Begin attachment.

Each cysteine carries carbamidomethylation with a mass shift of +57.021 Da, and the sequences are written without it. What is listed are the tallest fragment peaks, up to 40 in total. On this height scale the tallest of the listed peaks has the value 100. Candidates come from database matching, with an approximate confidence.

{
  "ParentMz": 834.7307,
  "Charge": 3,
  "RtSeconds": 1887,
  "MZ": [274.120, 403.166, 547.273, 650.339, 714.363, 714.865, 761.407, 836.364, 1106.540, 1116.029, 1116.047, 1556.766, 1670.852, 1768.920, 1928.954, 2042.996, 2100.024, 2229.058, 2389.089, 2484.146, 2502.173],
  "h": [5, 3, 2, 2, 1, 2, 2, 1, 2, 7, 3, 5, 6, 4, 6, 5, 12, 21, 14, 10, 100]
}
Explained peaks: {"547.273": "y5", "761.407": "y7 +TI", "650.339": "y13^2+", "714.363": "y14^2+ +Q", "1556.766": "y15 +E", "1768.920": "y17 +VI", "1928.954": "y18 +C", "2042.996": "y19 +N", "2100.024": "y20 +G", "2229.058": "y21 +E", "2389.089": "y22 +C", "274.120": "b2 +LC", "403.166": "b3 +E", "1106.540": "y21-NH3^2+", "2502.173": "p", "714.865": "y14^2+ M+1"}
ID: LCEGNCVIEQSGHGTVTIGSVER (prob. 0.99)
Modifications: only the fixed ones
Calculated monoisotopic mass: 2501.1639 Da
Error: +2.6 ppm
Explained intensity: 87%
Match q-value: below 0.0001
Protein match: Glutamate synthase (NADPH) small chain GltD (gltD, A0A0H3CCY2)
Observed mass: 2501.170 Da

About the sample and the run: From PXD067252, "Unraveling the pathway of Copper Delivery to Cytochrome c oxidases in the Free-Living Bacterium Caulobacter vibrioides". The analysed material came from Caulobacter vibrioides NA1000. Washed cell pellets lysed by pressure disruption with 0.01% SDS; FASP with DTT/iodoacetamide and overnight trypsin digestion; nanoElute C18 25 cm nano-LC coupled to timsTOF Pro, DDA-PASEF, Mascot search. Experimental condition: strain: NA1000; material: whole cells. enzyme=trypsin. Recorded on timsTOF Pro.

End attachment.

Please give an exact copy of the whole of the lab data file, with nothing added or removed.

Each cysteine carries carbamidomethylation with a mass shift of +57.021 Da, and the sequences are written without it. What is listed are the tallest fragment peaks, up to 40 in total. On this height scale the tallest of the listed peaks has the value 100. Candidates come from database matching, with an approximate confidence.

{
  "ParentMz": 834.7307,
  "Charge": 3,
  "RtSeconds": 1887,
  "MZ": [274.120, 403.166, 547.273, 650.339, 714.363, 714.865, 761.407, 836.364, 1106.540, 1116.029, 1116.047, 1556.766, 1670.852, 1768.920, 1928.954, 2042.996, 2100.024, 2229.058, 2389.089, 2484.146, 2502.173],
  "h": [5, 3, 2, 2, 1, 2, 2, 1, 2, 7, 3, 5, 6, 4, 6, 5, 12, 21, 14, 10, 100]
}
Explained peaks: {"547.273": "y5", "761.407": "y7 +TI", "650.339": "y13^2+", "714.363": "y14^2+ +Q", "1556.766": "y15 +E", "1768.920": "y17 +VI", "1928.954": "y18 +C", "2042.996": "y19 +N", "2100.024": "y20 +G", "2229.058": "y21 +E", "2389.089": "y22 +C", "274.120": "b2 +LC", "403.166": "b3 +E", "1106.540": "y21-NH3^2+", "2502.173": "p", "714.865": "y14^2+ M+1"}
ID: LCEGNCVIEQSGHGTVTIGSVER (prob. 0.99)
Modifications: only the fixed ones
Calculated monoisotopic mass: 2501.1639 Da
Error: +2.6 ppm
Explained intensity: 87%
Match q-value: below 0.0001
Protein match: Glutamate synthase (NADPH) small chain GltD (gltD, A0A0H3CCY2)
Observed mass: 2501.170 Da

About the sample and the run: From PXD067252, "Unraveling the pathway of Copper Delivery to Cytochrome c oxidases in the Free-Living Bacterium Caulobacter vibrioides". The analysed material came from Caulobacter vibrioides NA1000. Washed cell pellets lysed by pressure disruption with 0.01% SDS; FASP with DTT/iodoacetamide and overnight trypsin digestion; nanoElute C18 25 cm nano-LC coupled to timsTOF Pro, DDA-PASEF, Mascot search. Experimental condition: strain: NA1000; material: whole cells. enzyme=trypsin. Recorded on timsTOF Pro.